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Taylor’s Case Study: The State of Statelessness in Malaysia

From the inability to travel around the world to people going into unemployment, COVID-19 has presented a lot of problems to many of us. However, a group of people have suffered a lot more and yet remain invisible in the eyes of the government — stateless people.

A stateless person is someone who has no nationality and is not tied to a country. According to the United Nation High Commissioner for Refugees (UNHCR), there are at least 10,000 stateless people in West Malaysia alone with unknown numbers in East Malaysia. Stateless people are denied basic rights like education, jobs, and even healthcare as they do not have any form of identification. So when a global emergency happens, like the COVID-19 pandemic, what happens to the stateless person?

Completing her Bachelors, Masters, and later PhD in Law, Dr. Tamara Joan Duraisingam, Senior Lecturer from the Taylor’s Law School, has dedicated most of her career researching statelessness, refugees, and migration in Malaysia. She shares with us her journey of going into this field of research and her expert opinion on how we can help our stateless brothers and sisters.

Q: You’ve written many publications and papers related to statelessness, refugees, and migrations in Malaysia.

What was your inspiration to research it?

A: The beginning seems rather frivolous now when I look back. I’d watched the movie *‘The Terminal’ which features Tom Hanks and thought about how interesting it was that people could lose recognition as a citizen of a state in just a blink of an eye! Then, I began my quest to understand what statelessness meant which unearthed a whole gamut of complex stories about statelessness in Malaysia.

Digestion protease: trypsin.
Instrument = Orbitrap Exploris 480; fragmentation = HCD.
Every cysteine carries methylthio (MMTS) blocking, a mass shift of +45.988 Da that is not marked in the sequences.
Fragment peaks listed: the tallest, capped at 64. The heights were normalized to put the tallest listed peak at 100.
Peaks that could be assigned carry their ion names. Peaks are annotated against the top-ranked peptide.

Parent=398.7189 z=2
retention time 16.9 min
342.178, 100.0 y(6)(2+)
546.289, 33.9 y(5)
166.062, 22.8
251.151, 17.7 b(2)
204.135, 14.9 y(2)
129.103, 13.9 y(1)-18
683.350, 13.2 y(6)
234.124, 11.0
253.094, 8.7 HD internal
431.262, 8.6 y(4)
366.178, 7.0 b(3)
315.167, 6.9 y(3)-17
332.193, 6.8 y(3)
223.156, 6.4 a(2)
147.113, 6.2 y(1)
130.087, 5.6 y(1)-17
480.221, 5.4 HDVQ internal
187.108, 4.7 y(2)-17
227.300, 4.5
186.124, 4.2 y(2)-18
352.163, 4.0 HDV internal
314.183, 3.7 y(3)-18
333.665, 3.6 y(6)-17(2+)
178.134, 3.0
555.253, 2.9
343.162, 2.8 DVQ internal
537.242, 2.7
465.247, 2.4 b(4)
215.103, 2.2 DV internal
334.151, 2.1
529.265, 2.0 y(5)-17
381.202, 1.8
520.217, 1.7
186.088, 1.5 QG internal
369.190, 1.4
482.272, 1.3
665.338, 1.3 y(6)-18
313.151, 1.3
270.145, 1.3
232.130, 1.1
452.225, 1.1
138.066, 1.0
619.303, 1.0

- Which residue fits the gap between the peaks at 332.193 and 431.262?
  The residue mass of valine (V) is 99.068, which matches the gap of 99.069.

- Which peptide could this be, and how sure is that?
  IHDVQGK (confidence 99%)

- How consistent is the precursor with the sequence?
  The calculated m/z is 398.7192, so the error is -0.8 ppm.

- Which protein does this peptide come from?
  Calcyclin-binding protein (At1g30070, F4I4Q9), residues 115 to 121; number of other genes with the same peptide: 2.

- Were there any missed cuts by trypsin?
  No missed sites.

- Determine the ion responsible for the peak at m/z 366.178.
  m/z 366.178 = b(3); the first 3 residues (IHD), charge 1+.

What seemed like harmless fun research to understand statelessness provided much meaning and purpose in my life. 

*The Terminal is an American comedy film based on a true story about an Eastern European man stuck in the John F. Kennedy Airport Terminal. He was denied entry into the United States due to his invalid passport while being unable to head back to his native country because of a civil war. 

Mehran Karimi Nasseri, the person who inspired the movie, ‘The Terminal’, lived in the Charles de Gaulle International terminal for 18 years because he had lost his papers stating that he was a refugee.

Q: How did your ‘harmless research’ expand to the magnitude of your research now?

A: What started off as an inquiry on the legal concepts featured in Hollywood production got me interested way back in 2008 to begin understanding the concept of statelessness. At that point of time, the concept was almost unheard of. 

Slowly but surely I completed my PhD study in the area of statelessness and helped raise awareness to the plight of stateless persons through talks with colleagues and students as well as through my writings in this area.    

 

Q: During our first MCO, there were a lot of news on refugees and asylum seekers in Malaysia who were treated unfairly and they'd be one of the most exposed groups of people to COVID-19. Could you share your thoughts on this? 

A: During times of crisis, the last in the community will be pushed further back as citizenship comes to the forefront. The sad impact of COVID-19 is that it’s doubled for marginalised societies like the stateless. 

The problem is that there is no legal framework or machinery that provides some short relief for a stateless person in this country. Those who are also ‘illegal immigrants’ eventually get deported. Other stateless communities, such as refugees and undocumented persons, rely on international, regional organisations, NGOs, and civil society to assist them.